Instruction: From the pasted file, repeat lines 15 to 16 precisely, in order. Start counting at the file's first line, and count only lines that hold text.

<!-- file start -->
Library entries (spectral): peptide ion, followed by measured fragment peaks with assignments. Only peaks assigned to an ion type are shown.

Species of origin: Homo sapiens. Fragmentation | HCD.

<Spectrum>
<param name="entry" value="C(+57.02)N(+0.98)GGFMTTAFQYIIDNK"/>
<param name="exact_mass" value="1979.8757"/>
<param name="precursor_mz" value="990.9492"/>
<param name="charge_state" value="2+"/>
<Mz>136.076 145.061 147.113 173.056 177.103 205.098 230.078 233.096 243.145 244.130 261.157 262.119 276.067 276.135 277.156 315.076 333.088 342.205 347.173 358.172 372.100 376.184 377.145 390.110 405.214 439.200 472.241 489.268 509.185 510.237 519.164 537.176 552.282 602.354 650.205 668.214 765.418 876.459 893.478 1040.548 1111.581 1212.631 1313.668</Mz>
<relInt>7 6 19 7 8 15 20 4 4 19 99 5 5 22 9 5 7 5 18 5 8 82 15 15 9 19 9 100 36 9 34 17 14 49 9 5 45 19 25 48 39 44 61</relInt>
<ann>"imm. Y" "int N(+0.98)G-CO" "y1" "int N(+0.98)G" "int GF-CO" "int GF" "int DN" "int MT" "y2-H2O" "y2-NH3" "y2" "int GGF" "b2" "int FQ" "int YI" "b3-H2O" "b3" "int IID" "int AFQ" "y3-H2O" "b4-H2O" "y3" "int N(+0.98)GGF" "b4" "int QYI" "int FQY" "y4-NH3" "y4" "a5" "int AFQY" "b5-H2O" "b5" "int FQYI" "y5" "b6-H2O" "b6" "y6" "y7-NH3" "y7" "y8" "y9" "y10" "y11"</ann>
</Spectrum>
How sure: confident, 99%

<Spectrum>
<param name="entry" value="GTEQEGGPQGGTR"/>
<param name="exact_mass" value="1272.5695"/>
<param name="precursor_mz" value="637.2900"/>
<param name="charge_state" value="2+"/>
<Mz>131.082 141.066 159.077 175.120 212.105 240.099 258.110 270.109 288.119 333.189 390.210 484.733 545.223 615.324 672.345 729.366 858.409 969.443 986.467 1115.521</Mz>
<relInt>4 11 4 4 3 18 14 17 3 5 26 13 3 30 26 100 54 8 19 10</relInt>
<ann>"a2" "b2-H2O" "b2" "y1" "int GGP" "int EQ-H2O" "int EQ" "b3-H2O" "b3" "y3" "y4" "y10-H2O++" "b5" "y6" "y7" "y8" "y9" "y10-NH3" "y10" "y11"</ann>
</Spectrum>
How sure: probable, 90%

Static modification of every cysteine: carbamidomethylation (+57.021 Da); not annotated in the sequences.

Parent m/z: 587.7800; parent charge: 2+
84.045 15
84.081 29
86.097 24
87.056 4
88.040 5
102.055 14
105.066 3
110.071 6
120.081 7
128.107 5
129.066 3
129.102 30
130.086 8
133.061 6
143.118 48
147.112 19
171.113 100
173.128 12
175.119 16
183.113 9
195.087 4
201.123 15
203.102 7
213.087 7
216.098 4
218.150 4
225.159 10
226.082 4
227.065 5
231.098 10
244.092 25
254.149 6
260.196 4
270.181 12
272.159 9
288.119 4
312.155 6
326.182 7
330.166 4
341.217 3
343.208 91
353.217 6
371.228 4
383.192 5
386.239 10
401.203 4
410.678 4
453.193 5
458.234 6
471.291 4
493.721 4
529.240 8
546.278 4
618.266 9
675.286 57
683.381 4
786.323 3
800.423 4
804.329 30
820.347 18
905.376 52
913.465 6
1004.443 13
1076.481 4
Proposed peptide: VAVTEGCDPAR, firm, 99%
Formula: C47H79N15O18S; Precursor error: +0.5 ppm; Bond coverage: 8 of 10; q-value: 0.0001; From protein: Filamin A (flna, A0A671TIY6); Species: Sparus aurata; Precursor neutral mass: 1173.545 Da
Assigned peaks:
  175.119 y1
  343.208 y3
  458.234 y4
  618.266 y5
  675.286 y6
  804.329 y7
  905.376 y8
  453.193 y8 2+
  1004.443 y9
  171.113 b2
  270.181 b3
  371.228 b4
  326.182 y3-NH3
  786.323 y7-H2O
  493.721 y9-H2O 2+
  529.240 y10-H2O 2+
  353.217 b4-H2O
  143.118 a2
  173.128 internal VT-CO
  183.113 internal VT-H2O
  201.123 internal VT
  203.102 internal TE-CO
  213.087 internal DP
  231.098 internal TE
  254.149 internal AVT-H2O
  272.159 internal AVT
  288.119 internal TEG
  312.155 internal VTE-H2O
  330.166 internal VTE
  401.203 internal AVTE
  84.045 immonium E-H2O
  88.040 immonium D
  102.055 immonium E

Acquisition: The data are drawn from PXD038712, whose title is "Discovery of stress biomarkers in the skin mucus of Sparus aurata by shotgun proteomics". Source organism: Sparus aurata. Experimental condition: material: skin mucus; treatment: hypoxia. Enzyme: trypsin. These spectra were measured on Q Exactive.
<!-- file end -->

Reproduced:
<param name="exact_mass" value="1272.5695"/>
<param name="precursor_mz" value="637.2900"/>